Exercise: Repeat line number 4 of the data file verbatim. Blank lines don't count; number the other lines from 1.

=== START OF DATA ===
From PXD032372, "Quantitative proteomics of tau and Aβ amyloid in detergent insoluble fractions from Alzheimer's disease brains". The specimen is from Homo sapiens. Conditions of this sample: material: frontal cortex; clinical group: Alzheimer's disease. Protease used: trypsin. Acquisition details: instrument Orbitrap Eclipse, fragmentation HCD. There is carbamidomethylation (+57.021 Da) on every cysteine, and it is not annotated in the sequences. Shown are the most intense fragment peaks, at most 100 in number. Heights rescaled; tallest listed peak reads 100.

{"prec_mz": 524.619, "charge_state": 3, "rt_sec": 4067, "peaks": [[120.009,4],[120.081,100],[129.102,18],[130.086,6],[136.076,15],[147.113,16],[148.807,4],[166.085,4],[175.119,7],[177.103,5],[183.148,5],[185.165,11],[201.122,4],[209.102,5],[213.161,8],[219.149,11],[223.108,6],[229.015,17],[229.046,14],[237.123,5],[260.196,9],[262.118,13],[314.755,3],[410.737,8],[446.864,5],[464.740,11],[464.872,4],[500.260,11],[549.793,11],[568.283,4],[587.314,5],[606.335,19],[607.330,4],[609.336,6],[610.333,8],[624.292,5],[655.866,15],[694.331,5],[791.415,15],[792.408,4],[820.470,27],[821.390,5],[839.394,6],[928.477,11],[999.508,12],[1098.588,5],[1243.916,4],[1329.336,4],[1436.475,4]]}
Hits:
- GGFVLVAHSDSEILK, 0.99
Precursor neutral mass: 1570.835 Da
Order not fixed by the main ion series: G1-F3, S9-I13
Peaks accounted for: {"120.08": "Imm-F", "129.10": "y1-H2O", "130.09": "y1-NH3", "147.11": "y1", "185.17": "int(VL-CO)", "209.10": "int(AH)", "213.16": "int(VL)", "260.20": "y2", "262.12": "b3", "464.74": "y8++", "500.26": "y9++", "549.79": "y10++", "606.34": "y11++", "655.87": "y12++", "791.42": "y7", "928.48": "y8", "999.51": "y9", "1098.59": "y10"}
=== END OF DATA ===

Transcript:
- GGFVLVAHSDSEILK, 0.99